In the past week, we’ve all be inundated with
information on the CORVID-19 virus
, also known as Coronavirus. We’ve sent out a couple of updates already, containing information on keeping your employees safe. We wanted to send out another one today, focusing on
options for employers
Here are some common questions we’ve been receiving, along with our recommendations.
Q. Can I restrict the travel of my employees?
A. Certainly you can cancel all work-related travel. If you grant an employee vacation time, then generally you should not restrict their off-duty activities. You may, however, want to impose a quarantine period upon their return.
Q. Should I send my employees home to work?
A. If you’re in CA, we would recommend following the Governor’s guidance to implement “social distancing” wherever possible. If you do allow your employees to telecommute, we suggest you use a telecommuting agreement. Also remember that CA law requires you to reimburse employees for expenses incurred in the performance of their duties. This may mean providing them with some sort of subsidy toward their home Internet expenses or the use of their own computer if that’s required.
Q. What if my employees perform jobs that cannot be performed at home?
A. You certainly can allow them to continue to work from their job site if that’s your decision. If you decide to shut down your job site, then you can send them home without work.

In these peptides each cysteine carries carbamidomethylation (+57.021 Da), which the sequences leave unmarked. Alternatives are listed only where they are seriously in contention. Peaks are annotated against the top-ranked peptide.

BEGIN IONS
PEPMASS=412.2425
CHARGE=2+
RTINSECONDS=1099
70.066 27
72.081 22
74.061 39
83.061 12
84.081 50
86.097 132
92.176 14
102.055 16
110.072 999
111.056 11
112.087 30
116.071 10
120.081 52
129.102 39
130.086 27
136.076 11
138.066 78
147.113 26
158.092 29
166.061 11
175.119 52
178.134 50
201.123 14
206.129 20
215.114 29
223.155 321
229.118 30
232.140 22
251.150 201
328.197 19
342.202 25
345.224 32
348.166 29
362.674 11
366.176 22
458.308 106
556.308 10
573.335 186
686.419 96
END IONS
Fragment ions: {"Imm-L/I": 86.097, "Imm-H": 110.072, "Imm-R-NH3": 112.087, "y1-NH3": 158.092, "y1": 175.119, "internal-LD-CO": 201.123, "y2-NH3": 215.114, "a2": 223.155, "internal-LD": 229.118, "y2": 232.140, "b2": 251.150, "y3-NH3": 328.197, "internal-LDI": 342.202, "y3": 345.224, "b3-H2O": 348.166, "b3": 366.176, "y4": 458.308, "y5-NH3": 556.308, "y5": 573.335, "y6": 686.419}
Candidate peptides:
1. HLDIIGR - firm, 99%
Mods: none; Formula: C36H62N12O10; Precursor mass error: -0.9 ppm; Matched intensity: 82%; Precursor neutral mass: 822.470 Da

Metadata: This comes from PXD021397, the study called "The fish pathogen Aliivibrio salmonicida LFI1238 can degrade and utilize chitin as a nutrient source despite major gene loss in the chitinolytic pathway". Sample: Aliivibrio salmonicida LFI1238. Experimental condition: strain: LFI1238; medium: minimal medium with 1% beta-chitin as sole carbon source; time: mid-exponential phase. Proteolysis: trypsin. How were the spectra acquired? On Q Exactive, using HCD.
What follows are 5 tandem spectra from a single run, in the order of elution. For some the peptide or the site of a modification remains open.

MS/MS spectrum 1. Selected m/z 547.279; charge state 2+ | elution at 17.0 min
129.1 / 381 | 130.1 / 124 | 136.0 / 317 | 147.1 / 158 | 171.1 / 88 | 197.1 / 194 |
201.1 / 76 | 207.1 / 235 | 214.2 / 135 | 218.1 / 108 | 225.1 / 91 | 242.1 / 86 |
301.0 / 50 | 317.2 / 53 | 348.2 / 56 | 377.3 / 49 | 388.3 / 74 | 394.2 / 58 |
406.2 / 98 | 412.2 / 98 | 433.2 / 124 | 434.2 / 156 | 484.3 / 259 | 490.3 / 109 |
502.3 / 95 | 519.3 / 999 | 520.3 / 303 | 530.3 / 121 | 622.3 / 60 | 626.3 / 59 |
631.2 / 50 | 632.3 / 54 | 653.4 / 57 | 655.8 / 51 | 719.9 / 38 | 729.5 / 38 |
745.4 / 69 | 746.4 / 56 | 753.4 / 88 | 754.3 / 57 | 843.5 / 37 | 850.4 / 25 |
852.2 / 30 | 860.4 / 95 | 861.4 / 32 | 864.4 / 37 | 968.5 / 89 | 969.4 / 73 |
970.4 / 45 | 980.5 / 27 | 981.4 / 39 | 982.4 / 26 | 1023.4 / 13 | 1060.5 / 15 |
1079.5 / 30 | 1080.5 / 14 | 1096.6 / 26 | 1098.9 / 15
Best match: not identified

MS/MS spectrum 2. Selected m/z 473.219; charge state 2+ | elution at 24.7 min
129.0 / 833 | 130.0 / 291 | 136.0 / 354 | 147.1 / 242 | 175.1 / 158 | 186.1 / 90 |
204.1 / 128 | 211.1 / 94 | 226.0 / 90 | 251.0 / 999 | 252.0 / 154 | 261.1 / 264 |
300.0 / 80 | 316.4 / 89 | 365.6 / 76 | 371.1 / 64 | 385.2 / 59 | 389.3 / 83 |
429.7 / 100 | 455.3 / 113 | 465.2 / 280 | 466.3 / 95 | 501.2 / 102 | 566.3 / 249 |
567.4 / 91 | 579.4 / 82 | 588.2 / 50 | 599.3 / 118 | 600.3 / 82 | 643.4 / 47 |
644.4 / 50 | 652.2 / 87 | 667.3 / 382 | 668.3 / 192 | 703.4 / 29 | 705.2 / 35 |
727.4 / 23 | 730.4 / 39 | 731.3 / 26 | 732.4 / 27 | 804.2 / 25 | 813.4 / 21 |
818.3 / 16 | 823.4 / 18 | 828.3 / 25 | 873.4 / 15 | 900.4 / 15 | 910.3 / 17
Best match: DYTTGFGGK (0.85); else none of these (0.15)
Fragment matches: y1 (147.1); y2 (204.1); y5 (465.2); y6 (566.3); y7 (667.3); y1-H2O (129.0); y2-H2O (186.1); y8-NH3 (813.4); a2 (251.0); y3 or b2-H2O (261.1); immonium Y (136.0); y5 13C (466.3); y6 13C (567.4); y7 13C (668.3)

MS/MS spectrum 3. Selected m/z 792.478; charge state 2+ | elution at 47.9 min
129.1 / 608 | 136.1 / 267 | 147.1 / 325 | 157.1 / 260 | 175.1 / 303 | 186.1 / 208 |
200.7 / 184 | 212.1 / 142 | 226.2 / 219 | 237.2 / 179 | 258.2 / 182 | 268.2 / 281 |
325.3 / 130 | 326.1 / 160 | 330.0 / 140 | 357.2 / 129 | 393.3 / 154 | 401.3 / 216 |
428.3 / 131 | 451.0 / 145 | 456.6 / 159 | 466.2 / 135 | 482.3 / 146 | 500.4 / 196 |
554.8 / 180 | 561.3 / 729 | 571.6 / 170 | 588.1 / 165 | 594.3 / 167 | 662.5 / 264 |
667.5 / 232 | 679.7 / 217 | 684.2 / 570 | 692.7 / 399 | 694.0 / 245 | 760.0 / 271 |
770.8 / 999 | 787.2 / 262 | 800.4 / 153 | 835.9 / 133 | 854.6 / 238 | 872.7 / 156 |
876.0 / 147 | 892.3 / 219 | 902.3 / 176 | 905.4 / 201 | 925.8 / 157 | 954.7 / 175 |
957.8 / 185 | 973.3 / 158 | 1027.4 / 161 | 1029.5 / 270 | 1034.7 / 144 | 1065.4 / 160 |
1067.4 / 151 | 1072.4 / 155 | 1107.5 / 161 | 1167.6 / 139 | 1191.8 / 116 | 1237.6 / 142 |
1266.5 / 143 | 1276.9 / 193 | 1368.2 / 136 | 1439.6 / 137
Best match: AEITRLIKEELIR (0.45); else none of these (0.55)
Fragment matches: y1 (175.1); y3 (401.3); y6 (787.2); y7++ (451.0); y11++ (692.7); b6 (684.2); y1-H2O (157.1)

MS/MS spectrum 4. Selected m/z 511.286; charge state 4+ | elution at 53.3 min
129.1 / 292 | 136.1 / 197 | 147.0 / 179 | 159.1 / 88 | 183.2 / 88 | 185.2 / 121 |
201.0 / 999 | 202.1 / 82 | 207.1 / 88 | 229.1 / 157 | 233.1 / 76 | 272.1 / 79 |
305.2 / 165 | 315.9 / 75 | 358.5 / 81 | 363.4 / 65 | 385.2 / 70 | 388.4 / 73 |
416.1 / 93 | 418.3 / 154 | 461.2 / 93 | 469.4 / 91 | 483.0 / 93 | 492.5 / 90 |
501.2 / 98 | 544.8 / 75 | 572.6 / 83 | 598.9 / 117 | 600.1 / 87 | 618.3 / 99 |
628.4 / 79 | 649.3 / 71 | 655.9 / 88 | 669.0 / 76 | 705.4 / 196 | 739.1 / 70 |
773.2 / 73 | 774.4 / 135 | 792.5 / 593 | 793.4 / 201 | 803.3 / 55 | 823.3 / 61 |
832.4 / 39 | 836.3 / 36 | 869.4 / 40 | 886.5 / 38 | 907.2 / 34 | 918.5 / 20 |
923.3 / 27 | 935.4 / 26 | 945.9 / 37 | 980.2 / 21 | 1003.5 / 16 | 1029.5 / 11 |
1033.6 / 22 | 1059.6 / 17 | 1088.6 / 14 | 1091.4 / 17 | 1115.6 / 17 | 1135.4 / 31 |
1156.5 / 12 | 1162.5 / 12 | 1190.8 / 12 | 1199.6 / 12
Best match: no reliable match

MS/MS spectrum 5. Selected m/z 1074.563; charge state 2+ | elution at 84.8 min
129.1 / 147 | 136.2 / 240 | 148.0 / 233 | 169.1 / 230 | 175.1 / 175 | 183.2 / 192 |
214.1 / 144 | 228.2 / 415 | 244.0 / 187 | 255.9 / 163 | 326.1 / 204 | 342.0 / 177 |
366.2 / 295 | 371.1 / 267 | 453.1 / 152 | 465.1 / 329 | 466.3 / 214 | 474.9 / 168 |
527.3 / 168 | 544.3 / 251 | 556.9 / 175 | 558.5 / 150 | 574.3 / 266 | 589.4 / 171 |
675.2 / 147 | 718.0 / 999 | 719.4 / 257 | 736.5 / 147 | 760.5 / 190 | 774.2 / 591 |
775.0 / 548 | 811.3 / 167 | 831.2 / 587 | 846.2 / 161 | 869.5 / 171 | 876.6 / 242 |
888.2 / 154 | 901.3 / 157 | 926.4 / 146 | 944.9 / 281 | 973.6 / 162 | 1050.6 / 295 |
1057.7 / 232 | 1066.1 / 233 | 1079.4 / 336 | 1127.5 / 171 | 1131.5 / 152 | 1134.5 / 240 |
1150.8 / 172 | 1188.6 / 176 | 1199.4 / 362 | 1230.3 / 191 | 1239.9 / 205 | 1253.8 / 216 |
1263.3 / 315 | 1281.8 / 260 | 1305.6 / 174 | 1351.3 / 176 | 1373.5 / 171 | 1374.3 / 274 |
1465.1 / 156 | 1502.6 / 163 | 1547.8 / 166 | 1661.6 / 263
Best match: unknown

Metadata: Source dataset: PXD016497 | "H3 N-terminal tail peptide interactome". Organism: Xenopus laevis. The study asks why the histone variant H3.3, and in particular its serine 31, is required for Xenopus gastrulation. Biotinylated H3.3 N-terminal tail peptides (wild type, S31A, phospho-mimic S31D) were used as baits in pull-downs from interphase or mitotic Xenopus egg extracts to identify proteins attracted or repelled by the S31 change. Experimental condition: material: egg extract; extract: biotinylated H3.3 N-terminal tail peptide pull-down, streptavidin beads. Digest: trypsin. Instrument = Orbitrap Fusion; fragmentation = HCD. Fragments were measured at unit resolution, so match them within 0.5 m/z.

Q. If I send some employees home, do I have to send all of them home?
A. No, absolutely not. You must be careful you don’t discriminate based on any protected categories (race, age, gender, etc.), but you can make a business decision about whom you need working to continue to run your business.
Q. If I send my employees home, do I need to pay them?
A. If your employees work from home, then yes. They also need to comply with all meal and break requirements and other timekeeping rules. If your employee is sent home but cannot work, then no. Keep in mind that exempt employees who perform any work during the week (checking emails, answering calls, etc.) must be paid their full salary.
EDD has a
that explains different benefits. If an employee is sick and cannot work, s/he can apply for State Disability Insurance. If an employee must stay home to care for someone who is sick, s/he can apply for Paid Family Leave. If an employee has reduced or no work hours, s/he can apply for Unemployment Insurance. The good news is that the Governor’s executive order waives the usual one week waiting period. What we don’t know is whether there is any benefit for employees who need to stay home because their kids were sent home from school and they don’t have childcare.
Q. Can I require employees to bring a doctor’s note before returning to work?
A. This is a tricky one, and guidance on this may evolve as time goes on. CA law protects an employee’s use of the first three days of sick leave each year and does not allow employers to request a diagnosis. To be conservative, you would
not require a doctor’s note unless the employee has exhausted her/his paid sick leave. Plus, people who have a cold may not want to go to a doctor or be able to get an appointment. You don’t want to impose a policy that would encourage people to come to work sick. However, you could give the employee a choice between getting a doctor’s release or imposing a self-quarantine to ensure they are not contagious.
We know these are challenging times. If we can answer any questions or provide support in any way, please reach out. We're here for you!